Senate Republicans unveiled their proposal for tax reform on Thursday, and while it maintains many of the primary provisions in the House of Representatives bill released last week, it diverges on measures related to property and housing.
Most notably, the Senate bill eliminates state and local tax deductions that are popular in coastal cities with high property taxes and in states with high income taxes. Members of the House who represent districts in states like New Jersey and New York with high property taxes are already rallying to leave the deductions untouched. The House bill maintained property tax deductions but capped them at $10,000.
Affordable housing advocates assailed the House bill for eliminating tax-exempt private-activity bonds that fund a lot of public-private infrastructure projects, including more than half of the affordable housing units produced under the Low Income Housing Tax Credit Program (LIHTC).
In a win for affordable housing advocates, the Senate bill retains these private-activity bonds, although it maintains the House bill’s exclusion for using the bonds to build professional sports stadiums.
The Senate bill also retains the Historic Tax Credit (HTC) program that provides incentives for rehabilitating old and abandoned buildings, which the House bill eliminated. However, the Senate bill does reduce the credit from 20 to 10 percent of eligible expenses.
While the bill leaves the LIHTC and HTC programs intact, experts contend that a drop in the corporate tax rate would reduce the value of these credits, and thus the amount of money raised by the programs.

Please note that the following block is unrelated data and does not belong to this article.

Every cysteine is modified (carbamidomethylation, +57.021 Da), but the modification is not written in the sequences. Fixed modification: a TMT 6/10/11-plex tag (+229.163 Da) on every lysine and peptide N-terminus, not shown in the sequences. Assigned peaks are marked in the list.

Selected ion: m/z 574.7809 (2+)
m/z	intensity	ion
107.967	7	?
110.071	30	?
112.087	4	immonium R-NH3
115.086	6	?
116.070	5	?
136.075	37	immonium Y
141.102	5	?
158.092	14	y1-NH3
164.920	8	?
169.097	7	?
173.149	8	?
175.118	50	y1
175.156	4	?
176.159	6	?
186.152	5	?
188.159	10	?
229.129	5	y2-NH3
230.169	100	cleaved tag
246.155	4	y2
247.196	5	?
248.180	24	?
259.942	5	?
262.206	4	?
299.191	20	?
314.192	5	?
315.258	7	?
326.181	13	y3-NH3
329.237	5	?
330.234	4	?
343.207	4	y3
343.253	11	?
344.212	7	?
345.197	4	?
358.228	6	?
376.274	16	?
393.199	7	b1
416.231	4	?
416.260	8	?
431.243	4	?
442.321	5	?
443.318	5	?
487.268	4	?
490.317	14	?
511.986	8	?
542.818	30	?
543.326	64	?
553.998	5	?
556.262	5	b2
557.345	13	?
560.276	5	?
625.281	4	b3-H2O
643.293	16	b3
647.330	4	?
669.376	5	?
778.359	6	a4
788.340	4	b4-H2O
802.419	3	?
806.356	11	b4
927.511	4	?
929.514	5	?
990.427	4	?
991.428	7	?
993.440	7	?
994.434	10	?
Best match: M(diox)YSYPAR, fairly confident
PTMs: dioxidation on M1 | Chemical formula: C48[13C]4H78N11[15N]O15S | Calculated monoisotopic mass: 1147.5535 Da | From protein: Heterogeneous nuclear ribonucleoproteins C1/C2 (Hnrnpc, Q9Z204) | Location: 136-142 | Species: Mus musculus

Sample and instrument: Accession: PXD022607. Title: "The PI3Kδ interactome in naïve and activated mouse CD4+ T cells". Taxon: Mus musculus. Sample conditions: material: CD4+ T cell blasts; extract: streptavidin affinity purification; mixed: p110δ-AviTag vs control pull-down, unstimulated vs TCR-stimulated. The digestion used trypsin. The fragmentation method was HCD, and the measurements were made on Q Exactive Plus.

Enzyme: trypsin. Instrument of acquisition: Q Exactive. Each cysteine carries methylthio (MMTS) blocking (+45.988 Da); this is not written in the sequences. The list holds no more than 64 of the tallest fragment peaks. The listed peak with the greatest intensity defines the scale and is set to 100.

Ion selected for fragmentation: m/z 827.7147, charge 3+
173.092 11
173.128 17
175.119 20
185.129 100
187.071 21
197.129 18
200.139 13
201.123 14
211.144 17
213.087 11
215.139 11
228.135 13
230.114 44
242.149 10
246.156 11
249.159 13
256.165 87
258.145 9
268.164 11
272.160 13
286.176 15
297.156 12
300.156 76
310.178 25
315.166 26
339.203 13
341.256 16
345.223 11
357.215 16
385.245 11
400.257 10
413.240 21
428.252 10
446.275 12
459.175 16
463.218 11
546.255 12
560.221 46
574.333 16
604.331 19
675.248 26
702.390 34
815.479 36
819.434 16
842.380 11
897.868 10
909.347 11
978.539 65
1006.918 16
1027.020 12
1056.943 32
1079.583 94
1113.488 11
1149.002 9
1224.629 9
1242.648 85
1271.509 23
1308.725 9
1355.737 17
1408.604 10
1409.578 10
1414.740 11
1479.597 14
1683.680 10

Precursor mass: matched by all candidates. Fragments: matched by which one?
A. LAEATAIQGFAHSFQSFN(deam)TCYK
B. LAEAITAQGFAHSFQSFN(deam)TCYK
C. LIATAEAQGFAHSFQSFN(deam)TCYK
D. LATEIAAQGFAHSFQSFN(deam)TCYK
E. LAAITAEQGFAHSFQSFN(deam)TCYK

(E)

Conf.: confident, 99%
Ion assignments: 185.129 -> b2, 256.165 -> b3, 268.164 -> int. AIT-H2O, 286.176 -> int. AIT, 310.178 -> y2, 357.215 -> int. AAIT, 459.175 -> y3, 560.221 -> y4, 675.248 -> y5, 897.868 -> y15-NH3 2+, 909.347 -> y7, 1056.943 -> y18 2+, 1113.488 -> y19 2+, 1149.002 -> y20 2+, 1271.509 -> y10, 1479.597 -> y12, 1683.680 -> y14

Both the House and Senate bills cut the corporate tax rate from 35 to 20 percent, although the Senate bill delays this change until 2019. Novogradac & Company, an accounting firm that specializes in the real estate sector, previously estimated a corporate tax cut could result in as much as $2.2 billion less in equity raised by LIHTCs and as many as 16,000 fewer new or preserved low-income housing units each year.
The National Association of Home Builders and the National Association of Realtors cried foul when the House bill capped the mortgage-interest tax deduction (MID) at $500,000, down from the current $1 million cap. The Senate appears to have bowed to pressure from these two powerful lobbies, as the Senate bill leaves the cap at $1 million. This deduction affects mostly coastal upper-middle class and wealthy families.
But the number of taxpayers who claim the MID would likely drop drastically because of a proposal to double the standard deduction, which is present in both the House and Senate bills. The Tax Policy Center estimated that a rise in the standard deduction would cause as many as 33 million fewer taxpayers to itemize their taxes, resulting in a drop in use of itemized deductions like the MID.